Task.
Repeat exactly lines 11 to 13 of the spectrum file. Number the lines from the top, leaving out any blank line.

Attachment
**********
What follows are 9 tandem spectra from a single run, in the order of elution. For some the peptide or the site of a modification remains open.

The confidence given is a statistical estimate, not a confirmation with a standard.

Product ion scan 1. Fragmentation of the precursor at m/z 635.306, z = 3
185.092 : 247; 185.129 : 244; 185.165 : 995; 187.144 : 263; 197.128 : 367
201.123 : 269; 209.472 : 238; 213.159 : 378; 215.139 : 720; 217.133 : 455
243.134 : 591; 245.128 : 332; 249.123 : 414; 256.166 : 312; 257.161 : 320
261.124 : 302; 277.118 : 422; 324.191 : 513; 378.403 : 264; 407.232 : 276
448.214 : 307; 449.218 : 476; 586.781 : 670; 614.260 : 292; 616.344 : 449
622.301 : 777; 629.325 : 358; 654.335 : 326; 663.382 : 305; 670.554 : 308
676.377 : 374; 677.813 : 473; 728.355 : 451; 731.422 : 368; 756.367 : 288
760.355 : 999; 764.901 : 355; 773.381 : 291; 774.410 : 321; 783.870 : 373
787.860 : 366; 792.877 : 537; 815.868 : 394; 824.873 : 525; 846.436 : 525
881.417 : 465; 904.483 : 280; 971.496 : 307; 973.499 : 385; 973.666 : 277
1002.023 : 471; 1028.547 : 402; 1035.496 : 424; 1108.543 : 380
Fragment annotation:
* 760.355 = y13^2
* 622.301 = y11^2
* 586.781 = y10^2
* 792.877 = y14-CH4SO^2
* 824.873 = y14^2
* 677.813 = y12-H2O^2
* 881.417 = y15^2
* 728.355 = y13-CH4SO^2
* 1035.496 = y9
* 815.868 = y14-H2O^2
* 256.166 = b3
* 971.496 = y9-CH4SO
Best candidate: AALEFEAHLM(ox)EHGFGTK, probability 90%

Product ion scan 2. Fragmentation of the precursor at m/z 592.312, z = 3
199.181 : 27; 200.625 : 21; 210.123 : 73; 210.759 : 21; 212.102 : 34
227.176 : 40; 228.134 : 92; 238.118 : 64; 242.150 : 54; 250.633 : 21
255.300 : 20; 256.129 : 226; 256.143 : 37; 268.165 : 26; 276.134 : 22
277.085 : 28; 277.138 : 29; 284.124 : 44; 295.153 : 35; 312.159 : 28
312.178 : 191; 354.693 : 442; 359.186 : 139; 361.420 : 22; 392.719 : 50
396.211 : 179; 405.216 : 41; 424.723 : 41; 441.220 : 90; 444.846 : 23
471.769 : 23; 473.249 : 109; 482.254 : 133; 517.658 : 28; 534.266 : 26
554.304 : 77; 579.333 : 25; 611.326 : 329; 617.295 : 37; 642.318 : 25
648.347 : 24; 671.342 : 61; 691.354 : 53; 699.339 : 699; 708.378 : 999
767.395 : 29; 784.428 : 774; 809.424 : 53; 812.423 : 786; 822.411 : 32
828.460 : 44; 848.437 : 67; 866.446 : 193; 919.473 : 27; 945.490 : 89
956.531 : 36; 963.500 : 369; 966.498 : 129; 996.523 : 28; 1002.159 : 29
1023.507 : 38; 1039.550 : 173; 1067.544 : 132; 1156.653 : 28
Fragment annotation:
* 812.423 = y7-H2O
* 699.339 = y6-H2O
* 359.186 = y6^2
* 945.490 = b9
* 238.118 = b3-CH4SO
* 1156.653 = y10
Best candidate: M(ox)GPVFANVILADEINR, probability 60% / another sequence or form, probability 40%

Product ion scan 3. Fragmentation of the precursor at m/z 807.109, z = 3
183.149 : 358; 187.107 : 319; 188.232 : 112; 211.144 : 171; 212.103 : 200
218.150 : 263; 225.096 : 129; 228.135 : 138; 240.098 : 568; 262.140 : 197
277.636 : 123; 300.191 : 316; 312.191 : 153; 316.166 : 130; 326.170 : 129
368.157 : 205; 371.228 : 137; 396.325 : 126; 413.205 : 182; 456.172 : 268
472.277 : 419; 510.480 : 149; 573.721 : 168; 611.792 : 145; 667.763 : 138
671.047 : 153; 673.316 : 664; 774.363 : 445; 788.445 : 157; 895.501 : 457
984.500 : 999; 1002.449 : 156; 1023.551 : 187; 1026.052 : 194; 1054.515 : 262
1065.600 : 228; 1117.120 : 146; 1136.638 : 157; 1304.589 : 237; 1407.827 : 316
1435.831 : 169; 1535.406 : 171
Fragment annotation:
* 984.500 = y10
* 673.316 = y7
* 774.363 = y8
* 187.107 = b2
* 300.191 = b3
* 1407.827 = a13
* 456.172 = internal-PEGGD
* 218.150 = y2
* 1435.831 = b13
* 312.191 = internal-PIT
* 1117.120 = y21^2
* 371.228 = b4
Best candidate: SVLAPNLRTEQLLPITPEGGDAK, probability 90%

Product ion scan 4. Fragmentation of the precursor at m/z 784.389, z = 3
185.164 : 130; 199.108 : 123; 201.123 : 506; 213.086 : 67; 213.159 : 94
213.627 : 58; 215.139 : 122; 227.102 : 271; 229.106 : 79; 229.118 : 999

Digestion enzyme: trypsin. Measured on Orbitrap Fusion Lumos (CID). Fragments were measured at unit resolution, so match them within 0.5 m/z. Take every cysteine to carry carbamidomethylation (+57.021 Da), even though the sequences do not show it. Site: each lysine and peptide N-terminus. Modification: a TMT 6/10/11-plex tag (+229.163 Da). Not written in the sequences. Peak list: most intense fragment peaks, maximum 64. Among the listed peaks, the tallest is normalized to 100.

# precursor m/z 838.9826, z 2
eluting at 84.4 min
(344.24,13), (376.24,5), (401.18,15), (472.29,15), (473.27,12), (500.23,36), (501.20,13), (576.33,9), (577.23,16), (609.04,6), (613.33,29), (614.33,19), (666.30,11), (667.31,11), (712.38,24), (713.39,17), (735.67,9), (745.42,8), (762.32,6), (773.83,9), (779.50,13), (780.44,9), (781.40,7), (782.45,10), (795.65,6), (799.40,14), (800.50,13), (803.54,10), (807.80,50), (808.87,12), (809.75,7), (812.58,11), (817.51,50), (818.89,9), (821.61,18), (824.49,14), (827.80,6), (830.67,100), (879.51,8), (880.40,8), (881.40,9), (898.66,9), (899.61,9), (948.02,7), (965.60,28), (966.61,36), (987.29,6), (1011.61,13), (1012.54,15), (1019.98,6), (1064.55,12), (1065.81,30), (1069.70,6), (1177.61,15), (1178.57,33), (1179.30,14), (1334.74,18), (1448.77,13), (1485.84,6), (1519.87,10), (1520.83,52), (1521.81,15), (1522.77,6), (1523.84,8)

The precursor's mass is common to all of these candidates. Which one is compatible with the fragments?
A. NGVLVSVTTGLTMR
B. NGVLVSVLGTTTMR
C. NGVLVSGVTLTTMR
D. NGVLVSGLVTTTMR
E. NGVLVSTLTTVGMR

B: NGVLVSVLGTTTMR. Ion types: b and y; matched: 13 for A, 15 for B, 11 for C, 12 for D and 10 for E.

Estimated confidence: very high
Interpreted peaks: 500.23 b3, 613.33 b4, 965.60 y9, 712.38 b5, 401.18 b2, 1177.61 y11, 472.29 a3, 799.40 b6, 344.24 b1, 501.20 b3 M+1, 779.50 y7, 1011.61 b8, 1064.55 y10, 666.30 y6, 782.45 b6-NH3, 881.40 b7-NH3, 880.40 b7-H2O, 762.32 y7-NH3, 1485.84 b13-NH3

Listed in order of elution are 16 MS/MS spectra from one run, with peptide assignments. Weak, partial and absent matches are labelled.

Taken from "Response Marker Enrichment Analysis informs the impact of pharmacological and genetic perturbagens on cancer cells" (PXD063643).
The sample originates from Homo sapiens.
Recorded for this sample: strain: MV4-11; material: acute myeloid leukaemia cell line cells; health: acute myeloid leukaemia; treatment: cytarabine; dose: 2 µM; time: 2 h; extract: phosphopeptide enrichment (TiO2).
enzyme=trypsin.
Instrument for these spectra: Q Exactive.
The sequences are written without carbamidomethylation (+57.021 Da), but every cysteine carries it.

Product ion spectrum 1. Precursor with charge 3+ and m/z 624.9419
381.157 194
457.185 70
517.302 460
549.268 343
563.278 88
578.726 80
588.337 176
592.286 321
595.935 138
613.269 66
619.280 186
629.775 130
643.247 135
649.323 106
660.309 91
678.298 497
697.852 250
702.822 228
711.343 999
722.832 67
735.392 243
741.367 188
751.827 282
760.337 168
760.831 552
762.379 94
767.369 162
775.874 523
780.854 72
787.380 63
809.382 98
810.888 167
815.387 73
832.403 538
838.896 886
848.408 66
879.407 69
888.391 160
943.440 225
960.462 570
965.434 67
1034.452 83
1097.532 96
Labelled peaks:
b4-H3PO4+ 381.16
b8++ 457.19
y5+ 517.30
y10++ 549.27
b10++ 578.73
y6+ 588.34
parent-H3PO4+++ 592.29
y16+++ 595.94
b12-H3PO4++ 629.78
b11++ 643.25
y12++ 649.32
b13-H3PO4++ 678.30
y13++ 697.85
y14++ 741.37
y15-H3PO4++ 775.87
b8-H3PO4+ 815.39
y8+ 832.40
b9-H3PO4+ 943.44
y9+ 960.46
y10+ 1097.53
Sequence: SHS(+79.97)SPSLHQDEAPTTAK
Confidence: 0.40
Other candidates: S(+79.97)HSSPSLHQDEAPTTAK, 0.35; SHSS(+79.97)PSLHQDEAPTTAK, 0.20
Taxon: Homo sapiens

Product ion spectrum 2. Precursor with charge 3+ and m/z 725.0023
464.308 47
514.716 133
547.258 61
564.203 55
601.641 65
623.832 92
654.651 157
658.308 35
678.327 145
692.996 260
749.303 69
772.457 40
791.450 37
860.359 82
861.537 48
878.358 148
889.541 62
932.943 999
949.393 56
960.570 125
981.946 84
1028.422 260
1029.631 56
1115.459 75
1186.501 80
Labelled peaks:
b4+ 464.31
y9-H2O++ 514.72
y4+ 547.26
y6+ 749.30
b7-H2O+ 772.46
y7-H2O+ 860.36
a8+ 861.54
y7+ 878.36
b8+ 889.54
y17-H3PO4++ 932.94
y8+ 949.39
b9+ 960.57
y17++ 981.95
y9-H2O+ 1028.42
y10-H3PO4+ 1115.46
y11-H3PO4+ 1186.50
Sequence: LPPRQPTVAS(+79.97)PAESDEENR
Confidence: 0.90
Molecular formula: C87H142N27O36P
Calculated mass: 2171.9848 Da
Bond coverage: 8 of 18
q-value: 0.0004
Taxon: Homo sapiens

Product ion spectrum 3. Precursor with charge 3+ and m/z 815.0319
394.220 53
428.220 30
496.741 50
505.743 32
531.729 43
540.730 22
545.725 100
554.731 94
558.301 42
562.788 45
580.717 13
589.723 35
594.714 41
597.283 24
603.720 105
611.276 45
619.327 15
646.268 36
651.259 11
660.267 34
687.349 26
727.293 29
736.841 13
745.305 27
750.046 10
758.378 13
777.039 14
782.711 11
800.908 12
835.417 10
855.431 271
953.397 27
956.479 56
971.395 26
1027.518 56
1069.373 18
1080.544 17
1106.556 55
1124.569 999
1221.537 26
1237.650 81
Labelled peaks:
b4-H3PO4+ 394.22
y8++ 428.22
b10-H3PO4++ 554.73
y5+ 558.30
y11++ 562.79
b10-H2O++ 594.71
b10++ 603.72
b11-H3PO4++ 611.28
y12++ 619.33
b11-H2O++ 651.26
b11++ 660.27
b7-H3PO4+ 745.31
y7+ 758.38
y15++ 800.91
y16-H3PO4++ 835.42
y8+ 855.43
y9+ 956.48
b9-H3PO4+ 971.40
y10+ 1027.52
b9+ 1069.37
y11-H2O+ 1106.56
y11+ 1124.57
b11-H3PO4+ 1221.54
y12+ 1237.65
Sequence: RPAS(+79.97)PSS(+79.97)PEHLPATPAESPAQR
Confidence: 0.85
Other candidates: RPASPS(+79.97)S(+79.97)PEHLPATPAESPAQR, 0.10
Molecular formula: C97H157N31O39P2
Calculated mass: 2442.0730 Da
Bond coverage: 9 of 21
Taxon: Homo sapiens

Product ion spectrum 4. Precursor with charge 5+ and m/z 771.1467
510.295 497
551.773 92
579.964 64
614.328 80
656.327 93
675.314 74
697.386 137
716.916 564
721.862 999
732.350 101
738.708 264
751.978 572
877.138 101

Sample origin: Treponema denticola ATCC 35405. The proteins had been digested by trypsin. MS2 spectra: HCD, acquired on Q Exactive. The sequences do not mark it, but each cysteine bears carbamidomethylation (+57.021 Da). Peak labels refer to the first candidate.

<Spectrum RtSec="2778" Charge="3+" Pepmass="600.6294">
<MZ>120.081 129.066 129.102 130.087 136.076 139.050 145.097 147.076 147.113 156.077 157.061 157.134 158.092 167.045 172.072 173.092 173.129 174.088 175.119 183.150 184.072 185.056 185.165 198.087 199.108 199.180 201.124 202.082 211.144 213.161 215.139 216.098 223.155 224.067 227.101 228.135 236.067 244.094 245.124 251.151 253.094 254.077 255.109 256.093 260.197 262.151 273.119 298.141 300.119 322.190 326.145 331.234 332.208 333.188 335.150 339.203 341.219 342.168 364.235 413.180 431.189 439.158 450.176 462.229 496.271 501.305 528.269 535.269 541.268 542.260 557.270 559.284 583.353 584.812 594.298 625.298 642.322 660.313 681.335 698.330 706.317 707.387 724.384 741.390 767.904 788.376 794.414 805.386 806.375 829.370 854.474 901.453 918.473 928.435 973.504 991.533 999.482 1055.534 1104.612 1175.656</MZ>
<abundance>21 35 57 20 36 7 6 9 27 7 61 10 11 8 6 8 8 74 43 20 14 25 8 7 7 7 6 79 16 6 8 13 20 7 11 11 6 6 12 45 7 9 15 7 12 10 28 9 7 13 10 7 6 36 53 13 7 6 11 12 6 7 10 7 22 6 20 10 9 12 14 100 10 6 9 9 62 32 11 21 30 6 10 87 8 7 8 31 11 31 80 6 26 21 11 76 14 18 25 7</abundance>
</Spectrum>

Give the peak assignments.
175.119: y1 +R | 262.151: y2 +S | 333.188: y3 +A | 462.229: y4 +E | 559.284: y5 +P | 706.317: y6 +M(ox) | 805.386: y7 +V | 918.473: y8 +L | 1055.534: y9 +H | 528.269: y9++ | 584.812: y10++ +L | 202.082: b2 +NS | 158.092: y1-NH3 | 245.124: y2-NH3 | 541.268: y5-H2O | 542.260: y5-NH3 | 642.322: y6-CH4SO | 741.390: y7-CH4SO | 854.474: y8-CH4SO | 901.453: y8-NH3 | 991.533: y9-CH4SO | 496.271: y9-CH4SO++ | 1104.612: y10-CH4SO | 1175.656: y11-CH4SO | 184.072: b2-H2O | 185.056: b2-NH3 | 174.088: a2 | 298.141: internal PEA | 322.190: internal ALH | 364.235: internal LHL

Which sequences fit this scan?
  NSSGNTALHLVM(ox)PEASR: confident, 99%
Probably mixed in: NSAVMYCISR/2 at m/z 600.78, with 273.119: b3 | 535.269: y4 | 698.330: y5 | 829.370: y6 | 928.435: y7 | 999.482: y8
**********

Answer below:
760.355 : 999; 764.901 : 355; 773.381 : 291; 774.410 : 321; 783.870 : 373
787.860 : 366; 792.877 : 537; 815.868 : 394; 824.873 : 525; 846.436 : 525
881.417 : 465; 904.483 : 280; 971.496 : 307; 973.499 : 385; 973.666 : 277